Ovarian cancer is the sixth leading cause of mortality in women, killing more women than any other cancer of the reproductive system. A woman’s lifetime risk of developing ovarian cancer is about 1 in 78 [1]. A family history of breast or ovarian cancer is the most significant risk factor for ovarian cancer, and heritable susceptibility accounts for about 25% of all malignancies [19]. Currently, miRNAs are being investigated as serum biomarkers. These tiny non-coding RNA molecules are likely non-invasive blood biomarkers [20]. Zhang et al. reported miRNAs as diagnostic or prognostic indicators [21]. A panel of miRNAs was apparently better than traditional methods for distinguishing between malignant and reactive lesions, and among cancers with various histogenetic origins and histological subtypes of the same type of tumor. Ashrafizadeh et al. indicated that miRNAs can also function as major regulators of carcinogenesis and that targeting these molecules, or their functions, might be an effective treatment strategy [22]. Thus, our study evaluated the involvement of miR-21 in ovarian cancer progression.

We found that the expression of miR-21 was considerably elevated in sera of ovarian cancer patients compared with age-matched controls. The fold change value in serum miR-21 expression in patients with advanced stage cancer was 7.16 ± 1.57, substantially higher than for early stages, 4.46 ± 1.13. Similarly, XU et al. reported higher blood miR-21 levels in EOC patients, which correlated with FIGO stage and tumor grade [23]. Further, higher plasma miR-21 levels are linked to poor long-term prognosis. Kartika et al. found that miRNA-21 was upregulated 2.14-fold in late compared to early stages, and 6.13-fold compared to healthy controls (p 0.05) [24]. Lou et al. hypothesized that aberrant miR-21 expression affects several biological processes in ovarian cancer cells, including proliferation, migration, and invasion [25]. miR-21 appears to play a role in ovarian carcinogenesis and promotes invasion and metastasis. The precise mechanism of involvement of miRNA 21 in the progression of cancer is still unknown. Lu et al. [25] and Meng et al. [26] suggested that overexpression of miR-21 is closely linked to the negative expression of PTEN protein. Other tumor suppressor genes, such as Pdcd4, which is negatively regulated at the posttranscriptional level by miR-21, may also be involved [27, 28].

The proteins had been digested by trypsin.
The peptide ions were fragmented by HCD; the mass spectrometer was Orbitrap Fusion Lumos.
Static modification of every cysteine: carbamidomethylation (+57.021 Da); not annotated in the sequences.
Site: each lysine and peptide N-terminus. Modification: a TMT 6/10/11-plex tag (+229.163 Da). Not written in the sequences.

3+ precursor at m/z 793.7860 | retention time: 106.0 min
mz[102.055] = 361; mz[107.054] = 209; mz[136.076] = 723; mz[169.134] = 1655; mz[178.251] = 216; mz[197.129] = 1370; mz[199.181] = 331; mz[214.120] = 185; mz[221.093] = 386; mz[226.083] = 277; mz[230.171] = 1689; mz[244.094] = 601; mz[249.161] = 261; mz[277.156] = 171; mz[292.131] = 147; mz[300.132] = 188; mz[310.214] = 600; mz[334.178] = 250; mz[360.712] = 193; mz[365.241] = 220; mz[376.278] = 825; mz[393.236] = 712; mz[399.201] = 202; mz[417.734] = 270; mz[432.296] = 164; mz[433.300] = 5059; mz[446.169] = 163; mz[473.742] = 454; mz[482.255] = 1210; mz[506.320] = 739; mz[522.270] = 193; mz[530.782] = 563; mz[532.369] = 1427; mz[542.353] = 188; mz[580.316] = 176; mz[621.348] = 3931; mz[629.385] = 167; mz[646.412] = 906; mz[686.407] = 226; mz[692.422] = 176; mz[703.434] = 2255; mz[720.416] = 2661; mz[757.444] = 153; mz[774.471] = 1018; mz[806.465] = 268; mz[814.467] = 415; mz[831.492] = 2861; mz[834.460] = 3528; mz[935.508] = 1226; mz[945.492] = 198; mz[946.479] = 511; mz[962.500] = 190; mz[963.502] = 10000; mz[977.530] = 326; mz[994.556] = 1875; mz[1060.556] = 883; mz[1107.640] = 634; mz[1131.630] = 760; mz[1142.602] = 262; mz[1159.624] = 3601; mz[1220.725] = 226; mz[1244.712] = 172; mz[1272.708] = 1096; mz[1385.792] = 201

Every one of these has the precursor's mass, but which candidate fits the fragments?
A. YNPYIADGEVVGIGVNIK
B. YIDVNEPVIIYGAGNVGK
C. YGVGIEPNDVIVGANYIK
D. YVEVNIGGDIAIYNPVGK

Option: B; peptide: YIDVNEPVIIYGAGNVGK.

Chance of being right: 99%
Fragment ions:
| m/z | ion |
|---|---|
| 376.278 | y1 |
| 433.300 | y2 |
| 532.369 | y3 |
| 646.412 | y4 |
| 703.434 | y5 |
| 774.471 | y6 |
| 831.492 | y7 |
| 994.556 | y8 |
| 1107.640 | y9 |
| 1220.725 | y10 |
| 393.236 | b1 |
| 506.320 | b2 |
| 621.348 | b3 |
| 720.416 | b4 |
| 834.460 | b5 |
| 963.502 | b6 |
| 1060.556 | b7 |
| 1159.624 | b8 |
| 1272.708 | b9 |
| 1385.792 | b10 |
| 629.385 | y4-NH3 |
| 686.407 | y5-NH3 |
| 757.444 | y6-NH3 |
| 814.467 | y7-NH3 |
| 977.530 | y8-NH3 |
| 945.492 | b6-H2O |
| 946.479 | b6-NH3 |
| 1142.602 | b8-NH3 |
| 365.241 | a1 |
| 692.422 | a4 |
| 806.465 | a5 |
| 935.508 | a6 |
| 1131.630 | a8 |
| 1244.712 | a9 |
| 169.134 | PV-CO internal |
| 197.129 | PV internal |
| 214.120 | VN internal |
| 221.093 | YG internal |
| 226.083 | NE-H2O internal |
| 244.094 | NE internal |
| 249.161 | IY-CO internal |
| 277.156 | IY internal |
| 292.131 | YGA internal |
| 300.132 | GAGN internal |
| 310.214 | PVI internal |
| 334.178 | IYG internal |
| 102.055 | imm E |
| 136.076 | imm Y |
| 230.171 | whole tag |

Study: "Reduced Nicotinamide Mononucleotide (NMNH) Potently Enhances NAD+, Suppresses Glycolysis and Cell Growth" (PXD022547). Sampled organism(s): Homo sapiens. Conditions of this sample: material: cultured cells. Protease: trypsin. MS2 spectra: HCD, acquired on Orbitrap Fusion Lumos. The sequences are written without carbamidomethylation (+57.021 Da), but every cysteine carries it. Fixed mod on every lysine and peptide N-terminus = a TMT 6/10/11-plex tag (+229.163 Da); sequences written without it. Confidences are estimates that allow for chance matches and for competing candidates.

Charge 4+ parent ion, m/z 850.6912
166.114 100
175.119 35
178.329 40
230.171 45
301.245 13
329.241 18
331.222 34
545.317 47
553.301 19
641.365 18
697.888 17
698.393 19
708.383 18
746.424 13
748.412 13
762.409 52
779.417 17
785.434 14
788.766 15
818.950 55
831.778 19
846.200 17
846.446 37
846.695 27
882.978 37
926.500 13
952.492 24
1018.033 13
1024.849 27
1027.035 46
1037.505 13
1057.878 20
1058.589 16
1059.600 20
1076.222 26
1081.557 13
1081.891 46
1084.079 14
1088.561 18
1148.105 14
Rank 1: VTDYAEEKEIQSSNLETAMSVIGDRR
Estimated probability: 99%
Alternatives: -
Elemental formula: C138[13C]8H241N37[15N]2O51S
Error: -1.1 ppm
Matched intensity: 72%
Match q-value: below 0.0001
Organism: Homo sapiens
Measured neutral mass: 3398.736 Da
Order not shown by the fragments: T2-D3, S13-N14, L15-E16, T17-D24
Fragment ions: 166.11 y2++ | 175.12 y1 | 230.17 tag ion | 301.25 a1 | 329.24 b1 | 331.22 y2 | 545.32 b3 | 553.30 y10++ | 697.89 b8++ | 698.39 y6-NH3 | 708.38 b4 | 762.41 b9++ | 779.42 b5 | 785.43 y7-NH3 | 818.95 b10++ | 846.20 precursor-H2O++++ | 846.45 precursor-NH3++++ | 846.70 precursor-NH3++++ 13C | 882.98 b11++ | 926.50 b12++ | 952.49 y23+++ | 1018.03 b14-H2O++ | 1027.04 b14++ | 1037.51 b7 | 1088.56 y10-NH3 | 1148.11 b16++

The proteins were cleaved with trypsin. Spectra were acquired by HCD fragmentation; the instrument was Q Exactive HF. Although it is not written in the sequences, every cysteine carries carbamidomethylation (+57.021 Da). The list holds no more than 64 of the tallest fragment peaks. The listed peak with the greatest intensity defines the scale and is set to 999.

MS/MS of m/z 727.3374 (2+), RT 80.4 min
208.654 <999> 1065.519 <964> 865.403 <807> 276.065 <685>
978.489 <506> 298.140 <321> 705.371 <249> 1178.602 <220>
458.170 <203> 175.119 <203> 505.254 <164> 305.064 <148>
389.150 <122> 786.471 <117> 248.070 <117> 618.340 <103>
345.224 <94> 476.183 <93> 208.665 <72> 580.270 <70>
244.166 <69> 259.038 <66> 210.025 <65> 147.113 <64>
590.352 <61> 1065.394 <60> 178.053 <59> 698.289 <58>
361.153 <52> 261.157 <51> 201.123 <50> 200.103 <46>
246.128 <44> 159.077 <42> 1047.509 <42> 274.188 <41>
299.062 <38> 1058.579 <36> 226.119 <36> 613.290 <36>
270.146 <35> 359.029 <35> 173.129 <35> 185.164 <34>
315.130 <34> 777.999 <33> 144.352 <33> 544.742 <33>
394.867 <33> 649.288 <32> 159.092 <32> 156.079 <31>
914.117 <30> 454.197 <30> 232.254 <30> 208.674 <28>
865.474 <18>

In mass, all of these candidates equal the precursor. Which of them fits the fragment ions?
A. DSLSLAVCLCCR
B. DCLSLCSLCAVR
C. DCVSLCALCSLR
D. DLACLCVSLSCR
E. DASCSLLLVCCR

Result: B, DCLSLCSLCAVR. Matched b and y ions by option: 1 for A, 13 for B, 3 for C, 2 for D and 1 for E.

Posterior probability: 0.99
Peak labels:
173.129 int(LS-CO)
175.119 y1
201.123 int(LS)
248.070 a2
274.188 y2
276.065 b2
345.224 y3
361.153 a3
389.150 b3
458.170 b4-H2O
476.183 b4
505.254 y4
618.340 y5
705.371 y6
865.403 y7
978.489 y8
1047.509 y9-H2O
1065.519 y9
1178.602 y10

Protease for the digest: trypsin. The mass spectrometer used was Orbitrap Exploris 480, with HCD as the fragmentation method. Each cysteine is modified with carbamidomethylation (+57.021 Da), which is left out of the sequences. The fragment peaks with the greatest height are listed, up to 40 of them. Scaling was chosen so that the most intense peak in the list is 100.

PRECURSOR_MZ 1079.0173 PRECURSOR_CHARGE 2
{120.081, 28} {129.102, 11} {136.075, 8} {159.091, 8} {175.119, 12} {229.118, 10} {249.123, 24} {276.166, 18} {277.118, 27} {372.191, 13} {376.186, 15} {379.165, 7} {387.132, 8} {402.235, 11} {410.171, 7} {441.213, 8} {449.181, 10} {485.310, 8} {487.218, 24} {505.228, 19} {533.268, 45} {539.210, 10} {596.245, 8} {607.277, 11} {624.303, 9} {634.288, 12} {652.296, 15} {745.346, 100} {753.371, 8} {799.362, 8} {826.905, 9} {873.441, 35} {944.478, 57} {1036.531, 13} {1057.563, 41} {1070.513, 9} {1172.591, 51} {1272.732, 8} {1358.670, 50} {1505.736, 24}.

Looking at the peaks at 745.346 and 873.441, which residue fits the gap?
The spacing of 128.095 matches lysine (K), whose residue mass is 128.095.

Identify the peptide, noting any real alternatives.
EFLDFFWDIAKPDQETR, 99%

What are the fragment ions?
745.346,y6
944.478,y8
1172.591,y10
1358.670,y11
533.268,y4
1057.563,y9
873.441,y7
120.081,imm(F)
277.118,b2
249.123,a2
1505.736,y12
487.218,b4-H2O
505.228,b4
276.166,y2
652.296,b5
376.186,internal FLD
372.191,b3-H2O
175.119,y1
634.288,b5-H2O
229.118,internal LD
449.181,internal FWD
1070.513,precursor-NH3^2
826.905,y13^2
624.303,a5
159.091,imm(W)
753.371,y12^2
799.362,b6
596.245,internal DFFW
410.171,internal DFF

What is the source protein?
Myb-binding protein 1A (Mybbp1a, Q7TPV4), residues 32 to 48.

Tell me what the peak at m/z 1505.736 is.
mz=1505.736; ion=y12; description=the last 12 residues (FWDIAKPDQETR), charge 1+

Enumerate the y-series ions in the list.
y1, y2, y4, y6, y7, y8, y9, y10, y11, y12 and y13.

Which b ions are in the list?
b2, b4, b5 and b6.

We found significant differences in miR-21 expression among serous, mucinous, and endometrioid histology, with the highest expression in the endometrioid type. Nam et al. suggested that miR-21 was the most frequently upregulated miRNA in serous ovarian carcinoma biopsies compared to normal ovarian tissue [29]. Paliwal et al. showed that RT-qPCR-calculated fold changes in miRNA-21 expression were 3.98 times higher in serous ovarian cancer compared to controls [20]. Similarly, elevated levels of 1.99- and 1.34-fold were observed for mucinous and endometrioid ovarian carcinoma, respectively. Lou et al. reported increased miRNA-21 expression in serous, mucinous, and endometrioid subtypes of EOC, but did not observe any significant differences among the three histotypes [25].

Currently, pelvic examination, transvaginal ultrasonography (TVUS), and serum CA-125 levels are standard modalities for detecting ovarian cancer. CA-125 is considered a “gold standard” tumor biomarker for this disease [30, 31]. We consistently found high serum levels in the early stages of ovarian cancer in comparison with controls and higher levels in the late stages.

We also found that sensitivity, specificity, and accuracy of miRNA-21 were superior to CA-125-96%, 88%, and 92% versus 74%, 80%, and 77%, respectively, in addition to a significant positive correlation between CA-125 and miRNA-21 among the studied groups. Consistently, Xu et al. [23] suggested that serum miR-21 could be used as a diagnostic and prognostic marker for EOC, as well as a therapeutic target. Overall, miR-21 can be used for early detection and therapy planning as a tumor biomarker for ovarian cancer.

Our study’s small sample size made it difficult to generalize the findings, which necessitated larger cohort studies. Additionally, the expense of the reagents prevented the study from involving more participants. We recommend future research into various populations, including high population sample sizes, in order to completely elucidate the role of miRNA-21 gene expression in EOC. Additional studies comparing serum miRNA-21 expression with tissue expression would unquestionably support our findings.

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